Army Capt. Kristen Griest was one of the first two women to complete the Army Ranger course and earn the coveted RANGER shoulder tab.
(U.S. Army photo)

That announcement came less than a month after two female West Point graduates passed the grueling 61-day program and became the first women awarded the RANGER shoulder tab.

“We must ensure that this training opportunity is available to all soldiers who are qualified and capable and we continue to look for ways to select, train, and retain the best soldiers to meet our nation’s needs,” Army Secretary John McHugh said September 2.

“Giving every qualified Soldier the opportunity to attend the Ranger course, the Army’s premier small unit leadership school, ensures we are maintaining our combat readiness today, tomorrow and for future generations,” Army Chief of Staff General Mark Milley added.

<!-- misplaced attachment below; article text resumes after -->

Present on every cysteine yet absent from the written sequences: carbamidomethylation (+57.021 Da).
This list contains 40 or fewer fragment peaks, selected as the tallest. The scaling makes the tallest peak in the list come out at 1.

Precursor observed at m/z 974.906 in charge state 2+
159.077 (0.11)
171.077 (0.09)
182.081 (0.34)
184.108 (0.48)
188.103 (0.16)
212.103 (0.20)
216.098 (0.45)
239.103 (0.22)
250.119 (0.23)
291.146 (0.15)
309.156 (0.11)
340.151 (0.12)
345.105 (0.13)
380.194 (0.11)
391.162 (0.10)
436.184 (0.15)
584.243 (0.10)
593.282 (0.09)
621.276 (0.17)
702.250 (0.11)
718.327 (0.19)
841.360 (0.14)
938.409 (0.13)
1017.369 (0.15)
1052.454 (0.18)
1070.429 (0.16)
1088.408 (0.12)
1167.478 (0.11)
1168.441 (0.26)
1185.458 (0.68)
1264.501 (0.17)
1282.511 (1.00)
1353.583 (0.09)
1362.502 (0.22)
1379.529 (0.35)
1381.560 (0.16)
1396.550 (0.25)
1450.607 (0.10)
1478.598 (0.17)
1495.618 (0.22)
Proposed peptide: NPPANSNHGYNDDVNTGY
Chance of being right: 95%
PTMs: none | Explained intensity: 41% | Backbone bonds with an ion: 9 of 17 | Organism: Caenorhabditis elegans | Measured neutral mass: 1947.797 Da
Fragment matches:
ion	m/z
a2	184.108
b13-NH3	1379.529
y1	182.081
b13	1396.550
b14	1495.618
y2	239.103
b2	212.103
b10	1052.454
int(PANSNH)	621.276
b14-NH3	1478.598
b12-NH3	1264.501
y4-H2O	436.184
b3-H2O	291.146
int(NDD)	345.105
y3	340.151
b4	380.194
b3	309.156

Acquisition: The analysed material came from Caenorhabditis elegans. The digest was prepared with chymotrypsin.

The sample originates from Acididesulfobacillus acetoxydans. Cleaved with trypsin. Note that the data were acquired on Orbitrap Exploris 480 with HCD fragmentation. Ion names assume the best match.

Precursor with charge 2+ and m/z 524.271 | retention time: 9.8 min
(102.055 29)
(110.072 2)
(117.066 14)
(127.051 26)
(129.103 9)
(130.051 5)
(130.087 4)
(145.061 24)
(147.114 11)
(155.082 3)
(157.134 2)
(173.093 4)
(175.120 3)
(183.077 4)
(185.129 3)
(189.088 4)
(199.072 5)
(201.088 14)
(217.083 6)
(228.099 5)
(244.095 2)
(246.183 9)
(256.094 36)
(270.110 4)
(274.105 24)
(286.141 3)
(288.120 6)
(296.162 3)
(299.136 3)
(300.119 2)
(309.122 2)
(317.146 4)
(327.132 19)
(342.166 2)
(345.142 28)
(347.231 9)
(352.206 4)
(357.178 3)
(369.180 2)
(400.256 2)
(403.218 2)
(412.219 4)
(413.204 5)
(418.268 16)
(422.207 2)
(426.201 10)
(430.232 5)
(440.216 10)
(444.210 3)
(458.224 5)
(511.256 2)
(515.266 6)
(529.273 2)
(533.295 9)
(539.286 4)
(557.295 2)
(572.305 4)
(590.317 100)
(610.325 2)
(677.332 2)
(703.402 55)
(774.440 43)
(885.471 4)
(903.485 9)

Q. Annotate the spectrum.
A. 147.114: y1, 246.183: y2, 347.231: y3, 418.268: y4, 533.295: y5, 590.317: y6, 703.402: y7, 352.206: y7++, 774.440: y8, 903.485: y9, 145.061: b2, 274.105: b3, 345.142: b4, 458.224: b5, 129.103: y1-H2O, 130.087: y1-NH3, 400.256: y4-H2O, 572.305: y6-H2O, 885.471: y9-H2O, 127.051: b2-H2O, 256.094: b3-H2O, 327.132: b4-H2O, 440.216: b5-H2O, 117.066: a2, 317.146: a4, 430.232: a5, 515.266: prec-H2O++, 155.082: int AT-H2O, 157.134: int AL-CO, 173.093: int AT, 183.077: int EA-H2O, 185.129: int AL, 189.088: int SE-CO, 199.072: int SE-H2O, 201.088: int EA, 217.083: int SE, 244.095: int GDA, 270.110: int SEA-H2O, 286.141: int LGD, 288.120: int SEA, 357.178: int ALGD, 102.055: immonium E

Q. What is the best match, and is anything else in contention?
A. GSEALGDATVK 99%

And now, two U.S. senators are pushing for a resolution honoring the first two women to earn the Ranger tab, according to POLITICO’s Morning Defense. The resolution, honors Captain Kristen Griest and First Lieutenant Shaye Haver for “proving that skill, not gender, determines military aptitude and success.” The resolution offered by Senator Susan Collins, a Maine Republican, and Senator Barbara Mikulski, a Maryland Democrat, is backed by 16 other women senators.

Army 1st Lt. Shaye Haver was one of the first two women to complete the Army Ranger course and earn the coveted RANGER shoulder tab. (U.S. Army photo)

Army 1st Lt. Shaye Haver was one of the first two women to complete the Army Ranger course and earn the coveted RANGER shoulder tab.
(U.S. Army photo)